A possible threat to the production of kosher meat in Canada has been averted, according to the Centre for Israel and Jewish Affairs (CIJA), which intervened with federal authorities to rectify a situation it described as “urgent.”
The problem arose following changes to the “interpretation” of Canadian Food Inspection Agency (CFIA) regulations concerning the prevention of animal suffering, which, according to CIJA, could have ended shechitah (Jewish ritual slaughter).
The veal production practices of three abattoirs in Ontario and Quebec were brought into question by the CFIA. They collectively supply all of Canada’s kosher veal market and 85 per cent of the U.S. market, said CIJA CEO Shimon Koffler Fogel.
Moreover, he said that it “became clear the ruling would quickly be applied to all abattoirs, threatening the entire range of kosher beef, calf and lamb products.”
The changes came about, at least in part, as a result of the free trade agreement reached between Canada and the European Union last year.
CIJA appealed to Agriculture Minister Lawrence MacAulay, to prevent the federal government from imposing regulations that would make shechitah illegal. A series of meetings and inspections culminated in a site evaluation by senior CFIA officials, CIJA and rabbinical representatives on March 7.
Fogel said that, “A clear consensus was reached that confirms shechitah as a humane and approved method of animal slaughter.”
He emphasized that, “CFIA officials were deeply respectful and saw the continued supply of kosher meat as an important part of their own mandate.”
Fogel said that the section on animal welfare in the CFIA manual was at the centre of the matter.
“In particular, the discussion revolved around the criteria used to determine ‘sensibility,’ or more precisely, ‘insensibility’ – that is, at what point does the animal become insensible to pain or stimulus?” he explained.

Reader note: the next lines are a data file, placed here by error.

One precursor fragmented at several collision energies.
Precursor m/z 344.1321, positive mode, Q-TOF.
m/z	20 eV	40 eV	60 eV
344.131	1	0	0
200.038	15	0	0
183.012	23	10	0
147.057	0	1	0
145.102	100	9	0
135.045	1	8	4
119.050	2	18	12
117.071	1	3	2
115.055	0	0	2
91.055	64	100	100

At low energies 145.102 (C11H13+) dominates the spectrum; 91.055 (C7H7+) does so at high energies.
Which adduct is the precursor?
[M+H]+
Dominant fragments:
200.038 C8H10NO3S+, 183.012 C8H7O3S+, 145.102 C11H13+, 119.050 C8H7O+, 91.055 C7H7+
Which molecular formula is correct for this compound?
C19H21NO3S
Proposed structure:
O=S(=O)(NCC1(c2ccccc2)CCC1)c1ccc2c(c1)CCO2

The basic measurements include such signs as eye movement, tongue control, sounds made, ability to stay upright and breathing rhythm.
In 2014, the CFIA updated its manual and since then, its regulations have become more in line with international standards, notably those outlined in the Comprehensive Economic and Trade Agreement, the free trade agreement between Canada and the EU, which came into force in September.
The idea is to minimize, if not eliminate, animal suffering, said Fogel. “However, in all of the literature – and the CFIA manual itself – there is a recognition that assessment of sensibility is subjective and open to interpretation. That is why inspectors and plant personnel are urged to make their evaluations in the aggregate: taking all of the criteria as a whole.”
In the matter at hand, the criterion of “rhythmic breathing was confused with agonal breathing and triggered some concerns on the part of CFIA officials that animals were being hoisted before the onset of insensibility,” he said.
Veal production was singled out because of anatomical differences between calves and full-grown cattle, Fogel added. “The criteria are less precise in calves, who have not fully developed the musculature of a mature animal. So anomalies in breathing patterns, for example, (may be) present in calves, but not once the animal reaches maturity.”
At the end of 2017, CIJA was contacted by kosher certifying agencies, namely Montreal’s Jewish Community Council (MK) and the Toronto-based Kashruth Council of Canada (COR), as well as a number of U.S. agencies, for its assistance.
At that point, slaughter had been suspended for several days, said Fogel. This was done voluntarily by the plants and not at the behest of the CFIA, he added.
“By the time CIJA intervened, it was clear that there was an urgent need for all the stakeholders – the CFIA, the kashrut agencies and the meat plants – to resolve the issue in a definitive way,” he said.
At no point was this issue a result of any antipathy on the part of the CFIA towards Jewish ritual slaughter.
– Shimon Koffler Fogel
“In the lead-up to Passover, when demand spikes, there was an especially pressing need to resolve the issue and preserve the supply of kosher meat in Canada.”
Fogel stressed that, “It would only have been a question of time, and not much of that, before the concerns that focussed on veal shechitah would extend to all beef products.”
Fogel said that CFIA regulations will be rewritten “to reflect the consensus understanding achieved over the last couple of weeks,” which he is confident will prevent future disruptions at kosher slaughter facilities.
“The interpretation of the criteria were clarified in a way that allows for the continuation of shechitah without any difficulty and all stakeholders are now on the same page with respect to those issues,” he said.
Fogel applauded MacAulay and his staff for their positive response, and praised the CFIA for its attentiveness.
He stressed that, “It is important to underline that at no point was this issue a result of any antipathy on the part of the CFIA towards Jewish ritual slaughter and CIJA discerned no evidence at all of the kind of tension that has motivated some European agencies and countries to challenge the legitimacy of shechitah.”